Located at the Thistle Grosvenor Hotel by Victoria Station, the Grand Imperial London opened its doors earlier this year after a £2m refurbishment. The rooms have massively high ceilings, marble columns, and have been very tastefully decorated.
White table cloths and bone china adorn every table in sight. Head Chef, Leung Chi Keung, has worked in various Asian restaurants over his long career including the popular Crystal Jade in Shanghai. The restaurant specialises in Cantonese cuisine with a strong emphasis on seafood.
Or next dish the "Jelly Fish and Barbecued Combination Platter" @ £21 was a real step up. The fine slices of barbecued char siu pork and duck were delicious, sitting on a bed of finely sliced, crunchy jelly fish, onions and carrots that tasted both spicy, sweet and sour.
The "Szechuan Hot & Sour Soup with Lobster" @ £8 was all it said on the tin - it was hot and sour with so little restraint that the delicate lobster in my opinion was completely wasted in the soup.
A much better option was the "Double Boiled Chicken Soup with Wolfberries" @ £6 - this was very light and delicate but with an great intensity of flavour like an excellent homemade stock. I would go as far as to say that this was the best dish of the evening, and one I would happily order again at this restaurant.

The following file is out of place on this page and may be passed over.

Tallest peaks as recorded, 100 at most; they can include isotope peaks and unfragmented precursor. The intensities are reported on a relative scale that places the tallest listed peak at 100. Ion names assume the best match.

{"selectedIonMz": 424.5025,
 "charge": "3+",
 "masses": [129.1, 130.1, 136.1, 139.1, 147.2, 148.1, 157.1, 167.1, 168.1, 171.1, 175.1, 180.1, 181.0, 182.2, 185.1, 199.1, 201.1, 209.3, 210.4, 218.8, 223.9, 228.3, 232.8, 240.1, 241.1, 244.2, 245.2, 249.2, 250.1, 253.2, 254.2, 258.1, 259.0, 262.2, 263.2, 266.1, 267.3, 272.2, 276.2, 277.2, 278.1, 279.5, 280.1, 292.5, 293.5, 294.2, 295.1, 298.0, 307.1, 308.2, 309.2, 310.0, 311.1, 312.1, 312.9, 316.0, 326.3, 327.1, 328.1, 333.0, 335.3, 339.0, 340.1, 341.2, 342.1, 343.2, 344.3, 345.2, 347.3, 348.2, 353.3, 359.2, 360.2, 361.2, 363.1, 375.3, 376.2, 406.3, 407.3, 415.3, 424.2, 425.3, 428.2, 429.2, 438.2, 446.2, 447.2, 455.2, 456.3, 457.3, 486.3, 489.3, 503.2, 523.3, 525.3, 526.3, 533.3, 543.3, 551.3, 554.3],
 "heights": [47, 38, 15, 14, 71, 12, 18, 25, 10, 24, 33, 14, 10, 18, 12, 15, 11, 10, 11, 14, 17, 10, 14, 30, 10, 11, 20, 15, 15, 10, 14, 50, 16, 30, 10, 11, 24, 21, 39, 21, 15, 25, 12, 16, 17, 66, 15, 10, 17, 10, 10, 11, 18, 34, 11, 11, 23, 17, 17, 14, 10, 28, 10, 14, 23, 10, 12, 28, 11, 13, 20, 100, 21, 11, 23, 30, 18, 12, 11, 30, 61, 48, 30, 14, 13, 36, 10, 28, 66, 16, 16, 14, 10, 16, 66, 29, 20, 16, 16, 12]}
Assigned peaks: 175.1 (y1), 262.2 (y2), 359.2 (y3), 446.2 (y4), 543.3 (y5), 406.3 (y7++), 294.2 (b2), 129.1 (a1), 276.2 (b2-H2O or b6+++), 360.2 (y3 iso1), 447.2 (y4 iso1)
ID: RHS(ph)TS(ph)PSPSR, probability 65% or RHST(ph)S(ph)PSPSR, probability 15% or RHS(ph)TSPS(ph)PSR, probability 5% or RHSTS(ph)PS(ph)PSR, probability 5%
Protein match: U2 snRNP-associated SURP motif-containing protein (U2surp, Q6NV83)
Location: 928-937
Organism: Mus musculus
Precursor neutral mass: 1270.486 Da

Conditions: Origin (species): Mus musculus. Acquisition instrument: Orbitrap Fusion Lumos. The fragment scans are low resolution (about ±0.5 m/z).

For dessert, Dr G opted for a "Deep-fried Ice Cream" @ £6 which was particularly good. I nearly always find ice cream a slightly boring dessert but this was a completely different ball game. I enjoyed the crisp fried batter with the ice cream, making an otherwise simple dessert into something special.
To accompany our meal, we had a 2009 bottle of Italian Soave Classico "Suavia" @ £34 which was excellent. A white wine from the Veneto region in Italy, Soave is made predominantly from Garganega and Trebbiano di Soave grapes. Chardonnay, and other varieties can sometimes be blended to add complexity. Soave wines have a rather negative image in the UK as most "Soaves" are made by co-operatives in Veneto for the cheap, everyday-wine market purchased in the large supermarkets. These are crisp, with fresh acidity but mainly fruit-neutral wines.
In my opinion, the Soave to go for is generally a "Soave Classico Superiore" originating from the ancient restricted wine areas of Soave or Monteforte d'Alpone towns. These wines have been matured for at least 8 months in oak barrel and have more complexity, refreshing acidity and pronounced fruit character than other Soaves.